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State v. Taylor

Court of Appeals of Ohio, Second District, Montgomery

July 20, 2018

STATE OF OHIO Plaintiff-Appellee
v.
ROBERT TAYLOR Defendant-Appellant

          Criminal Appeal from Common Pleas Trial Court Case No. 2016-CR-1970

          MATHIAS H. HECK, JR., by SARAH E. HUTNIK, Assistant Prosecuting Attorney, Montgomery County Prosecutor's Office, Appellate Division, Montgomery County Courts Building, Attorney for Plaintiff-Appellee.

          DAVID R. MILES, Attorney for Defendant-Appellant.

          OPINION

          FROELICH, J.

         {¶ 1} Robert Taylor pled guilty in the Montgomery County Court of Common Pleas to kidnapping and gross sexual imposition of a person less than thirteen years of age. The trial court sentenced him to five years of community control and ordered him to pay a supervision fee of $250, court-appointed counsel fees of $130, and court costs.

         {¶ 2} Taylor appeals from his conviction, claiming that the trial court erred in ordering him to pay a court-appointed counsel fee. Taylor also claims that his trial counsel was ineffective by failing to request a waiver of the court-appointed counsel fee, the supervision fee, and court costs. For the following reasons, the judgment of the trial court will be affirmed in part and reversed in part, and the matter will be remanded for the filing of an amended judgment entry that omits the imposition of court-appointed counsel fees.

         I. Procedural History

         {¶ 3} On October 19, 2016, Taylor was indicted for one count of rape of a person less than thirteen years of age in violation of R.C. 2907.02(A)(1)(b), a felony of the first degree, and one count of disseminating material that is harmful to juveniles in violation of R.C. 2907.31 (A)(1), a misdemeanor of the first degree. Taylor pled not guilty to the indicted charges.

         {¶ 4} On the scheduled trial date, Taylor accepted a plea bargain offered by the State, whereby Taylor agreed to plead guilty by bill of information to one count of kidnapping in violation of R.C. 2905.01(A)(2), a felony of the first degree, and one count of gross sexual imposition of a person less than thirteen years of age in violation of R.C. 2907.05(A)(4), a felony of the third degree. In exchange for Taylor's guilty plea, the State agreed to dismiss the original charges in the indictment. As articulated at the plea hearing, the parties also agreed that Taylor would serve a full five years of community control sanctions with a no-break status, be designated a Tier II sex offender, and have no contact with the victim.[1]

         {¶ 5} After accepting Taylor's guilty plea, the trial court ordered a presentence investigation report ("PSI") and scheduled the matter for sentencing. At the sentencing hearing, and in conformity with the plea agreement, the trial court sentenced Taylor to five years of community control. The trial court also designated Taylor a Tier II sex offender and ordered him to have no contact with the victim. In addition, the trial court ordered Taylor to pay a $130 court-appointed counsel fee, a $250 supervision fee, and court costs, which were later calculated to be $1, 138. The court-appointed counsel fee was not imposed as a financial sanction or as a court cost, but as a separate financial obligation.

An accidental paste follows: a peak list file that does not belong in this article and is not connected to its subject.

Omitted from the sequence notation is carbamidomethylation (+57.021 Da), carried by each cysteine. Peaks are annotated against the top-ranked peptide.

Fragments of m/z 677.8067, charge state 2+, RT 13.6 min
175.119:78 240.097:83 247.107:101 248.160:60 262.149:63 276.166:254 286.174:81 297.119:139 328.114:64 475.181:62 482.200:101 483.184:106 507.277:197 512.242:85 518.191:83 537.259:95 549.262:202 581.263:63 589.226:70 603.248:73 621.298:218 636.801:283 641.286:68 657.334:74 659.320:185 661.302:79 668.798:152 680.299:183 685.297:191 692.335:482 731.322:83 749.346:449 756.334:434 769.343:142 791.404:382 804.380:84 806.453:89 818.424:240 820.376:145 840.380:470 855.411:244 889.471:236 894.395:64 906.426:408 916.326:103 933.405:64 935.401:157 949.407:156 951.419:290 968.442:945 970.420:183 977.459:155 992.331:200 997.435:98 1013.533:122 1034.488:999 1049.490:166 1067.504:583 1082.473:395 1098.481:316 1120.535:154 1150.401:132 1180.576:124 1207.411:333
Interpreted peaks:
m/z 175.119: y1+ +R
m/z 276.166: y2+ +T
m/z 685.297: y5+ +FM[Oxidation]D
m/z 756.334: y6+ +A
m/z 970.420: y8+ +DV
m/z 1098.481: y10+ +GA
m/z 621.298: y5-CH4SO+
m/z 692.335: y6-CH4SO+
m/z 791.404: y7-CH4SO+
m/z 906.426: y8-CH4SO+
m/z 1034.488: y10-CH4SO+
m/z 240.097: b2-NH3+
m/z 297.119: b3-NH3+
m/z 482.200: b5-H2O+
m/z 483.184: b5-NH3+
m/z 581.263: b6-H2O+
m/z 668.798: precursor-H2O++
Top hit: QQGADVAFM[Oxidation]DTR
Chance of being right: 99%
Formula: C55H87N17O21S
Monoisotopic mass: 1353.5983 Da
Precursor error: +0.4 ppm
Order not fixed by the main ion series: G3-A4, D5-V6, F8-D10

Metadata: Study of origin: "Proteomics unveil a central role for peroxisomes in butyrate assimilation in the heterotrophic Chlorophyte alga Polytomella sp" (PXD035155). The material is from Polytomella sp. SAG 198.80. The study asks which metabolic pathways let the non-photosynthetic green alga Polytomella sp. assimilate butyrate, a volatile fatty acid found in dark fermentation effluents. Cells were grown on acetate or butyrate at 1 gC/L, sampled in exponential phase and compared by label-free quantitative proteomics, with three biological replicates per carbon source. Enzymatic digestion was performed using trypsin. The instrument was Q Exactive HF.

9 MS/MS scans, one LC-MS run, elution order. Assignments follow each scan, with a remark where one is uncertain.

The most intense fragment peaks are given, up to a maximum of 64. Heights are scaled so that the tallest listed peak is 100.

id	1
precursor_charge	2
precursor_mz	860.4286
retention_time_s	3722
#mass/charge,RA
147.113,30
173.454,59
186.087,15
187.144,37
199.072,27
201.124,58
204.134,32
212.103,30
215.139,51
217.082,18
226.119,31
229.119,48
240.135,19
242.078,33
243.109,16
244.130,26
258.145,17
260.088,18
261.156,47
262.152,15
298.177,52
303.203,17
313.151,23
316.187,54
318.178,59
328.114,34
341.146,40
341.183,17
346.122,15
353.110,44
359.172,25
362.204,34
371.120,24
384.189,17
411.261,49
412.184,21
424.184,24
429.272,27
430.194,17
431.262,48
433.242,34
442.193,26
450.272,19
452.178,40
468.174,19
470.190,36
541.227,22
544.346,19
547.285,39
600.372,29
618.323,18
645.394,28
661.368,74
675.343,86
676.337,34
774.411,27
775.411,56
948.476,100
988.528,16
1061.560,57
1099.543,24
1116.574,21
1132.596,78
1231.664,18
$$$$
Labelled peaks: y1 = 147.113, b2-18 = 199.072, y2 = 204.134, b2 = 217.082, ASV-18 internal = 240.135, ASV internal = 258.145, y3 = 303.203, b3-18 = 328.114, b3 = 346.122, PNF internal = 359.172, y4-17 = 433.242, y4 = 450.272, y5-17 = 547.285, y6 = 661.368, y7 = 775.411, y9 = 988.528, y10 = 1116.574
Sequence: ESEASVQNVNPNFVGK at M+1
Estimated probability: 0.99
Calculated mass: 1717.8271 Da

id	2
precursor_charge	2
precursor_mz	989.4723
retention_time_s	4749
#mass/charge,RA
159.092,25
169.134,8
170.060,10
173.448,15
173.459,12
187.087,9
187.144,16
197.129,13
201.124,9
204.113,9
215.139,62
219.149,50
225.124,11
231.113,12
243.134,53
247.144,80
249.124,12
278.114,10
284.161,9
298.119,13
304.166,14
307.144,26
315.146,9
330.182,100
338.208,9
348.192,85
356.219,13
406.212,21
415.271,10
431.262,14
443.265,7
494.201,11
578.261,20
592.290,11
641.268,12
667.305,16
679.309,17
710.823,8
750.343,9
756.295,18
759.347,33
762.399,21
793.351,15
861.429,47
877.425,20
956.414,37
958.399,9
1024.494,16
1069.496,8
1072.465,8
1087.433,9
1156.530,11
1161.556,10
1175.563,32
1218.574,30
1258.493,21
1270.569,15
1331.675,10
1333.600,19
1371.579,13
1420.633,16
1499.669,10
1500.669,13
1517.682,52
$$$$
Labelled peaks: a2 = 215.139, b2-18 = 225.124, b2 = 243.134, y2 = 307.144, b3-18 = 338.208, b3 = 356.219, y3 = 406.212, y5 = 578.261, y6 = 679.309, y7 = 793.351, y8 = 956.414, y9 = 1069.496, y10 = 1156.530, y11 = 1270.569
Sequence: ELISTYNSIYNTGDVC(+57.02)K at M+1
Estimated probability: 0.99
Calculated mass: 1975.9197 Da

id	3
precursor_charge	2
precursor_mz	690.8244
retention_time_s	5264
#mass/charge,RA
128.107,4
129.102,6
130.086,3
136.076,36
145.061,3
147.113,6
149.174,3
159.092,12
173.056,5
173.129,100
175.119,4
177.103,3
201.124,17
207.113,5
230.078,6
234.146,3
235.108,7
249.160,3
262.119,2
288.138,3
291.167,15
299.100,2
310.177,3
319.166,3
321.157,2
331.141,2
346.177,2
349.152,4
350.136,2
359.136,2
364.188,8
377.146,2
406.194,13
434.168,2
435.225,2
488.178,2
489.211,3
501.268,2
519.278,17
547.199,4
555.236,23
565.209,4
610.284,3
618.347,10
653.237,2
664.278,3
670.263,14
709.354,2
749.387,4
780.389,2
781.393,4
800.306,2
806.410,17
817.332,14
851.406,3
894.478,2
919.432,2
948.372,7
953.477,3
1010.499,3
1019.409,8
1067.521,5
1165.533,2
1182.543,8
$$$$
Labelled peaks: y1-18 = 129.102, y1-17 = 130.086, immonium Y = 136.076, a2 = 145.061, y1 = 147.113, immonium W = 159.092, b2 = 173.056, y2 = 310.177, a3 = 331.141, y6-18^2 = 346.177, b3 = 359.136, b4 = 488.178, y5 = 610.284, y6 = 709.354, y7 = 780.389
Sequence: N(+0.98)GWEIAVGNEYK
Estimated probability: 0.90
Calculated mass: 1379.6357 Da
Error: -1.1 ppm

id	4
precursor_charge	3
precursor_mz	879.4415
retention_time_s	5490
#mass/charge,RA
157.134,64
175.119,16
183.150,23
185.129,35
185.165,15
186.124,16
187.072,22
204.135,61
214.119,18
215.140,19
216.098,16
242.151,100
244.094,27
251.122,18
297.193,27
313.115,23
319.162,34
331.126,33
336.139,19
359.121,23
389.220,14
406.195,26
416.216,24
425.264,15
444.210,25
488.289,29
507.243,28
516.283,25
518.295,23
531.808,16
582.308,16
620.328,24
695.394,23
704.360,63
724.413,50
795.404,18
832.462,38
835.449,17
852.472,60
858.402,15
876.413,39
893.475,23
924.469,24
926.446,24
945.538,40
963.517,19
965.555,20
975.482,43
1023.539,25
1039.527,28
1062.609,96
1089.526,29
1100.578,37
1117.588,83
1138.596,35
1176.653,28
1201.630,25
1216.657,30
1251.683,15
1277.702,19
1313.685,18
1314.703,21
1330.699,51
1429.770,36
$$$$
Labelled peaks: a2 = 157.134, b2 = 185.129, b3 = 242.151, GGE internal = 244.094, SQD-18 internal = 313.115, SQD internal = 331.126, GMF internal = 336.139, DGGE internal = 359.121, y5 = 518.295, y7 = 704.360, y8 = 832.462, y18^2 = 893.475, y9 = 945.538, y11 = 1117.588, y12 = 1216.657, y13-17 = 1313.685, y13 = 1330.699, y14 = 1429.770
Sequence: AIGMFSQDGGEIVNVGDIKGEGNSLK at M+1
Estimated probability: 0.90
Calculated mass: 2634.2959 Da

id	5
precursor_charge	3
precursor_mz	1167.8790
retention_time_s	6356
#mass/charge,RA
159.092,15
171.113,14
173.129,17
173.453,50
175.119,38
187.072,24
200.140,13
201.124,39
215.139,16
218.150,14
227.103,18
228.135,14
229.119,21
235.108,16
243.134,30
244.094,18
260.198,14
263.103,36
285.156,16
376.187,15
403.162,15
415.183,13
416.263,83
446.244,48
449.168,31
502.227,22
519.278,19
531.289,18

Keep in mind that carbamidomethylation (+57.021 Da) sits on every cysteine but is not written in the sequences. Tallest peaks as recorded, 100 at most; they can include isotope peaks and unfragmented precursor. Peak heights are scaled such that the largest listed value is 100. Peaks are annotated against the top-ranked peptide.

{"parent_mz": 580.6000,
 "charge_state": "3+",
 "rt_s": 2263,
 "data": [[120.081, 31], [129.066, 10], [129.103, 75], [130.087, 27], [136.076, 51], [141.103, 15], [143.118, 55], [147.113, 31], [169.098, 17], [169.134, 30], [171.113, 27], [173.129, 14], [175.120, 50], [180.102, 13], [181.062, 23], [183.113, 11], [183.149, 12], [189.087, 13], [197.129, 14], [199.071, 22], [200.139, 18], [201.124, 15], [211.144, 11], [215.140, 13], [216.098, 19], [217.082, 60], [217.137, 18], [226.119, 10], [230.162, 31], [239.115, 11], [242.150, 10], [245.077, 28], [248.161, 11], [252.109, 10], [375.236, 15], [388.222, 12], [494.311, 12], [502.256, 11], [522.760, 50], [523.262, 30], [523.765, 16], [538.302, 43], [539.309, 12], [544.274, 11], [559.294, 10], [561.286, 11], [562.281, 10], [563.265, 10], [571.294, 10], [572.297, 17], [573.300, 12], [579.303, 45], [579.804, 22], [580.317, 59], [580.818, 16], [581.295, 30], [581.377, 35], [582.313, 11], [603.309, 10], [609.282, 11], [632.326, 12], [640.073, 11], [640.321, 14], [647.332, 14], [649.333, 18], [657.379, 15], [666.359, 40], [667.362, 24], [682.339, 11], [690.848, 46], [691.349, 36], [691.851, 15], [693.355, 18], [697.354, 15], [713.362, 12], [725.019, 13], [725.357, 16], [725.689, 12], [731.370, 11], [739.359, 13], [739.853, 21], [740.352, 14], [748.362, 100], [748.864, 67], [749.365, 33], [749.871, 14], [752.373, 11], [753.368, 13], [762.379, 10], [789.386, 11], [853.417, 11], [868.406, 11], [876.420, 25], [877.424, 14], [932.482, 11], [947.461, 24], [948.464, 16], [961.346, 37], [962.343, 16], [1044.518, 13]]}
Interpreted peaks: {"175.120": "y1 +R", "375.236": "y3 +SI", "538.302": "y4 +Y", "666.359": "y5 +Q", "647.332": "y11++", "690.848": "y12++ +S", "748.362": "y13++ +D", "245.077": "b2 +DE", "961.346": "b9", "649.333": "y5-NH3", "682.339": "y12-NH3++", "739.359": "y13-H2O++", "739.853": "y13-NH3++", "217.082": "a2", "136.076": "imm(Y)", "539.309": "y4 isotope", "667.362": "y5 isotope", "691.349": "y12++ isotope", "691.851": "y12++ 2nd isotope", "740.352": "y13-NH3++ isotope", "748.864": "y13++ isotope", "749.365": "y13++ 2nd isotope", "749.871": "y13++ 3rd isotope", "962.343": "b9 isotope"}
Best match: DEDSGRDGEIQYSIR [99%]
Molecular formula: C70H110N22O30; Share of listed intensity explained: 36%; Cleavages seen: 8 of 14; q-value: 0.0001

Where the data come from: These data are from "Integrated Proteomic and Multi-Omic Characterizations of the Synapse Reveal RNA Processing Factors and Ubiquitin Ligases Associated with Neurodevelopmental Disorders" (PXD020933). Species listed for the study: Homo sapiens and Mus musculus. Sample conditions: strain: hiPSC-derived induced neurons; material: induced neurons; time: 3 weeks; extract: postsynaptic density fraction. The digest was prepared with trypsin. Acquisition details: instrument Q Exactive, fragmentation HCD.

{¶ 6} Taylor appeals from his conviction, raising two assignments of error related to the monetary portions of his sentence.

         II. Ability to Pay Court-Appointed Counsel Fees

         {¶ 7} In his first assignment of error, Taylor claims that the trial court "erred in ordering [him] to pay court-appointed counsel fees." Taylor contends that the $130 court-appointed counsel fee imposed by the trial court should be vacated, because the trial court failed to notify him of the fee at the sentencing hearing and failed to consider his ability to pay the fee before it was imposed.

         {¶ 8} At the outset, a trial court's order to pay court-appointed counsel fees is distinguishable from both court costs and financial sanctions, which are also distinguishable from each other.

         {¶ 9} Pursuant to R.C. 2947.23, a trial court is required to impose the costs of prosecution against all convicted defendants and to render a judgment against the defendant for such costs. State v. Shirk, 2d Dist. Clark No. 2015-CA-49, 2016-Ohio-7692, ¶ 8. This is true regardless of whether the defendant is deemed indigent. Id. The court has jurisdiction at sentencing or anytime thereafter to waive, suspend, or modify the payment of the costs. R.C. 2947.23(C). Once costs are ordered and a judgment for them imposed, a defendant has the burden of objecting and seeking modification of the payment. In other words, costs are paid by the defendant unless evidence shows and the court finds that he or she is unable to pay.

         {¶ 10} Under R.C. 2929.18, a court may order a felony offender to pay, as part of the sentence, a financial sanction, such as restitution or a fine. Before imposing financial sanctions under R.C. 2929.18, the trial court is required to consider the defendant's present and future ability to pay. R.C. 2929.19(B)(5). R.C. 2929.19(B)(5) "establishes no particular factors for the court to take into consideration, nor is a hearing necessary before making this determination. * * * Moreover, although it is preferable, a court imposing financial sanctions need not expressly state on the record that it considered an offender's ability to pay." State v. Philbeck, 2d Dist. Montgomery Nos. 26466 and 26467, 2015-Ohio-3375, ΒΆ 27. "The record should, however, contain 'evidence that the trial court considered the offender's present and future ability to pay before ...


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